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Cultural change explains LA turnout decline

An interesting informational nugget about Louisiana’s voting turnout amplified by the New Orleans Times-Picayune deserves fuller scrutiny: participation by Louisianans in elections has spiraled downwards, and it’s worth figuring out why.

Louisiana State University Assistant Professor of Political Communication Michael Henderson, who also directs the Public Policy Research Lab that cranks out some useful survey data from time to time, made the observation that since the 1980s turnout in elections has dropped significantly. He points to voting eligible population proportions voting that, for example, have fallen by about a third in governors’ general elections since 1983.

His figures aren’t quite precise, and it gets a little arcane to explain that. There are three measures of turnout: by registrants, by voting age population (VAP), and by voting eligible population (VEP). Registration provides the least precision, as a number of demographic, cultural, and legal factors affect it across the states; in other words, because Louisiana (all data from 2016) has the ninth-highest registration totals among the states, using this as the basis to calculate turnout may allow an actual higher proportion of the population that voted in it to seem lower than in a state with a lower registration figure but higher registered voter turnout, because by definition the latter’s larger relative pool of non-registrants can’t vote.


Low turnouts won't eliminate LA elective offices

With the absurdly-low turnout for the Louisiana treasurer special election, some talk has emerged about eliminating as elective minor statewide elective offices like that. That will prove daunting in a state with a political culture built upon office-holding.

Almost every state goes beyond the federal government model of two elected executives because of presumed “good government” movements in the latter part of the nineteenth and early part of the twentieth centuries. Then, because of rampant corruption in many state governments, reformers decided by fragmenting power in state governments this would prevent its concentration that made graft inviting and possible. Louisiana’s rich history, if anything, encouraged this multiplicity from reformers.

States vary in the number of elected singular executives, ranging from New Hampshire electing only its governor to South Carolina and Washington having nine. When it enacting its 1974 Constitution, Louisiana remained part of that highest tier, including the seven still elected today plus a commissioner of elections and a superintendent of education.


Ties to Jindal unhelpful, to Edwards unpenalized

Oversimplified and grossly stated, the lesson this past weekend for Louisiana state elections was some connection to former Gov. Bobby Jindal turned into a penalty, while you got a pass if you had connected yourself to current Gov. John Bel Edwards.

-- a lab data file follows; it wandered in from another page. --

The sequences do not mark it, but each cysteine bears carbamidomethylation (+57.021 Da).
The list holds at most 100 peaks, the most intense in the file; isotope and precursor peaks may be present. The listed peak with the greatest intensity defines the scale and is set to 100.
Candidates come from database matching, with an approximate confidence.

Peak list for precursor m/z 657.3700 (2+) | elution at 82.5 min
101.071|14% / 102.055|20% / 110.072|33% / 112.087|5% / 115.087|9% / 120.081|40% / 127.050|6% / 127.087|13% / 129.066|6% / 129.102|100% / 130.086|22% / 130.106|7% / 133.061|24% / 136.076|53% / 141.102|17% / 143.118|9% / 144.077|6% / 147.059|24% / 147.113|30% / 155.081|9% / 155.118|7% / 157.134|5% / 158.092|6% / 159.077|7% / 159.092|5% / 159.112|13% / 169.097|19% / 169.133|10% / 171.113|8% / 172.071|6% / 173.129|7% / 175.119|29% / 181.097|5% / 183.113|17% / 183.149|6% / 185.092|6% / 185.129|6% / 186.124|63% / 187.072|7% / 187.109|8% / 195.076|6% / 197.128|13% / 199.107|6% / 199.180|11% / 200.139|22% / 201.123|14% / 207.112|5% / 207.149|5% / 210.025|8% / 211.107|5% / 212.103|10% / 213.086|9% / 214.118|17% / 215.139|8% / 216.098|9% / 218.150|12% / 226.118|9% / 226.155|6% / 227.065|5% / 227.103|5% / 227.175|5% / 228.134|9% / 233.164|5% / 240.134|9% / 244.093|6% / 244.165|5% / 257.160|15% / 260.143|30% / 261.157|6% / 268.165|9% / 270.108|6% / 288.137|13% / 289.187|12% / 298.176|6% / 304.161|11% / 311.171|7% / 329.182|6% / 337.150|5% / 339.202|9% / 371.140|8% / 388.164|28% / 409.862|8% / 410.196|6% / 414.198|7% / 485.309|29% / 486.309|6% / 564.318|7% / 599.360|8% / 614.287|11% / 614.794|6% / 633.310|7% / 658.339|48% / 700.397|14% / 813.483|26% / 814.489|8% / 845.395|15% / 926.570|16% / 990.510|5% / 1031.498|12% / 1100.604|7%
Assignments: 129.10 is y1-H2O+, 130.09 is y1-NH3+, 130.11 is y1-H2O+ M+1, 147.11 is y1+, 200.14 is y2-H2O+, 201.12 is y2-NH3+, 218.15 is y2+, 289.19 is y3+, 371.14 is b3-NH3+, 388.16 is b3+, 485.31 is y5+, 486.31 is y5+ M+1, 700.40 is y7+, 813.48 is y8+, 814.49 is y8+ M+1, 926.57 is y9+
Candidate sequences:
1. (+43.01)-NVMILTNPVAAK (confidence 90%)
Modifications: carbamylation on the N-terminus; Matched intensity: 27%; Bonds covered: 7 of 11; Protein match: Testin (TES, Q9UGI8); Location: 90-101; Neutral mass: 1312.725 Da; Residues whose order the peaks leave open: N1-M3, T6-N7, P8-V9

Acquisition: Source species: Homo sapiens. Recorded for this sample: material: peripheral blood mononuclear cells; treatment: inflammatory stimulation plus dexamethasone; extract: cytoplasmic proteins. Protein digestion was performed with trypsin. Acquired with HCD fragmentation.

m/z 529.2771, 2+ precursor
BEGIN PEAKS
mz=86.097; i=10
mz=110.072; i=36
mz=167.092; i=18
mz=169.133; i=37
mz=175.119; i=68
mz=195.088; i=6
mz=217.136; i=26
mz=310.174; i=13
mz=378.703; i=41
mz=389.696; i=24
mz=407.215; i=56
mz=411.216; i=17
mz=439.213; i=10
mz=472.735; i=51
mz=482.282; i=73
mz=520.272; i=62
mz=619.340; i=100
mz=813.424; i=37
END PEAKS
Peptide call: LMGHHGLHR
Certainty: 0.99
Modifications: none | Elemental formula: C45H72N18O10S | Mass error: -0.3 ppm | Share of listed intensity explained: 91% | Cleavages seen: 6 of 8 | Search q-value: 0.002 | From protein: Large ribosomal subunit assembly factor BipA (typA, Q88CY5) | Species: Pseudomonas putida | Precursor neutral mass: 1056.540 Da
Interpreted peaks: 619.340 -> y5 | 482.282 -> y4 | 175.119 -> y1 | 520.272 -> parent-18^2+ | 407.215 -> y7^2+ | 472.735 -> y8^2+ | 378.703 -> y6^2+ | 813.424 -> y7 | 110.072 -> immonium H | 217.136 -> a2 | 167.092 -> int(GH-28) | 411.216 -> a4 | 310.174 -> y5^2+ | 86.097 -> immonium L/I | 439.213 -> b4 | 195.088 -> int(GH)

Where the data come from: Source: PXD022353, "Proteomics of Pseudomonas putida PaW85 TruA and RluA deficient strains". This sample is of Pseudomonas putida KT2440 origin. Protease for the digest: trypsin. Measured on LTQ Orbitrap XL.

Although lawyer Democrat Derrick Edwards racked up the most votes in the special election for treasurer, Republican former state Rep. John Schroder turned out the winner. Edwards, no relationship to the governor, ran a shoestring campaign but put some egg on the face of a state party that refused to back him by parlaying merely his position as the only Democrat running to capture 31 percent of the vote, with Schroder trailing at 24 percent.

But that bested both former Jindal Administration official Angéle Davis and state Sen. Neil Riser, who had 22 and 18 percent, respectively, both of the GOP. Analysis by regions in Louisiana reveal how Schroder gained the runoff, where he becomes the massive favorite to triumph and complete the term to 2019.


New Orleans vote results promise further decline

While New Orleans continues its pursuit of mediocrity, Jefferson Parish makes a bit of progress away from it, local election results this weekend revealed.

With a statutory change since its last elections, New Orleans now has these in the fall previous to the year in which terms end. The final numbers reveal a depressing acquiescence to greater government control and collectivism, placing redistribution ahead of wealth creation: of the 48 candidates for mayor and City Council, 37 ran as Democrats with just one Republican. Needless to say, the next mayor and seven councilors all will be Democrats spanning the ideological scale from moderate liberal to very liberal.

The mayoral candidates that went into a runoff, City Councilwoman LaToya Cantrell and former judge Desiree Charbonnet, of the serious contestants ran the furthest left ideologically. Their platforms of items such as supporting a “living wage,” using government fiat to control housing provision, promising greater expenditures without realistic plans to pay for these other than tax increases, diversion of city contracting money based upon race and sex of contractors along with other appeals to identity politics, and committing the city to expensive, economic development-unfriendly and unnecessary environmental schemes barely distinguish themselves from each other.